PCSX2 Documentation/Threading Advanced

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Threading In-Depth

For definitions of Mutex, Semaphore, and Atomic Operations, please use google or see our Threading Basics section. This section will cover advanced threading concepts that are important for allowing a program like PCSX2 to be able to operate smoothly -- responsive to the user and relatively deadlock-free. If you plan to be doing programming work on PCSX2 user interfaces or virtual machine management, then this section will be an important read.

Avoiding Unresponsiveness and Deadlock

In order to make an application as robust against deadlock as possible, it should adhere to the following basic rules:

  1. There must be at least one thread in the application that does not depend on any other thread. This is typically called the Main or UI thread. (dependency is defined below)
  2. Communication between the Main/UI thread and other worker threads should be conducted through a proxy thread that simply queues messages from the main threads, and re-dispatches messages to workers.

Thread Dependency Defined

Thread 'A' is said to be dependent on thread 'B' if it has any shared mutex or semaphore with thread 'B'. If thread 'B' locks a multi-threaded resource (mutex or semaphore) indefinitely, and Thread 'A' attempts to acquire the same resource, Thread A will also stall. If thread 'B' thread deadlocks while it has acquired a mutex or sempahore, thread 'A' will also deadlock when it tries to acquire the resource.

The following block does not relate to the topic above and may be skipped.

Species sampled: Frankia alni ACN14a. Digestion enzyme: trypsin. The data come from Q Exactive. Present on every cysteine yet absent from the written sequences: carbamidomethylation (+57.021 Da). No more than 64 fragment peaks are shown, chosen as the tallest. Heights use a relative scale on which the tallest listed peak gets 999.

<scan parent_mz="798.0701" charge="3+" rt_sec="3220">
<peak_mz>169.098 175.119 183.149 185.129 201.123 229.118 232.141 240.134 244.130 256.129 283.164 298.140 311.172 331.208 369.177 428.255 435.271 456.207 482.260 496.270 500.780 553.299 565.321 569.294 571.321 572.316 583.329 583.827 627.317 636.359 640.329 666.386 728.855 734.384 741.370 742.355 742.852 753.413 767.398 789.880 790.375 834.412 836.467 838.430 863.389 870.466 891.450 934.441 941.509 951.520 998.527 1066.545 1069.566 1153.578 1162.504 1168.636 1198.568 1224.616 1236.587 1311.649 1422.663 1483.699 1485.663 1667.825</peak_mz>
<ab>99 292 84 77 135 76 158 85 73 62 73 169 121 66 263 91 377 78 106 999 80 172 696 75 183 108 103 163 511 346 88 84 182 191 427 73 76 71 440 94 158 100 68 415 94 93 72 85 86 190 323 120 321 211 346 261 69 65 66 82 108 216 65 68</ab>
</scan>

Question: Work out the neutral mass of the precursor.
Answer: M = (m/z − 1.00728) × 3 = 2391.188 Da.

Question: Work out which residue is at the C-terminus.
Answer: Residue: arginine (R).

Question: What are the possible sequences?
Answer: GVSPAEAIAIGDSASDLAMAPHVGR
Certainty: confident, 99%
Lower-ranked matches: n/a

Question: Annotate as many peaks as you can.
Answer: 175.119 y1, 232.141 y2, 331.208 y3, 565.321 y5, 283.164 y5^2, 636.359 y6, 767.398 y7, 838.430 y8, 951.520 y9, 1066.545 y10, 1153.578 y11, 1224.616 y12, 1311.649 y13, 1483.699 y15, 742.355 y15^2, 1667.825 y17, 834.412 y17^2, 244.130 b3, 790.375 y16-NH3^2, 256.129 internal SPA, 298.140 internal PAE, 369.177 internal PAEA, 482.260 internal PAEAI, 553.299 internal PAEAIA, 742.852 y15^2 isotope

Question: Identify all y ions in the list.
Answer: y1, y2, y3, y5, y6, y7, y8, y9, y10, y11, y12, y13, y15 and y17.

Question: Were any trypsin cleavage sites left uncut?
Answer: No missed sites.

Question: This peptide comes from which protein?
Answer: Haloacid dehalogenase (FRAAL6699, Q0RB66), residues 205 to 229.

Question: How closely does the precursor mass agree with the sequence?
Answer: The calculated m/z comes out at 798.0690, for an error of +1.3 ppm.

This is why a Main/UI thread must be as free as possible of mutexes and semaphores. If it stalls on a mutex that is acquired by another thread that is busy or deadlocked, the main thread will stall or deadlock itself.

Proxy Queue Threads

Having our main thread completely avoid the use of mutexes and semaphores, however, is an unrealistic impossibility. There would be no way for it to communicate with other threads without them. So how do we make the main/ui thread not be dependent on our stall-prone virtual machine threads? By using a proxy queue thread to break the dependency chain!

A proxy queue thread works as a safety valve because the task it performs is simple enough that we can guarantee it will not deadlock (or at least, if a deadlock does occur its because of some fairly critical system failure). It only locks shared resources -- a message queue list -- for extremely short periods of time, and only to add and remove messages. When the proxy thread forwards messages to the virtual machine, the two threads share a common resource (the virtual machine's message queue); which means that if the VM thread is deadlocked, the proxy thread may deadlock as well. But the proxy thread's own message queue, which it shares with the Main/UI thread, will be unlocked. Thusly, the Main thread does not risk deadlock.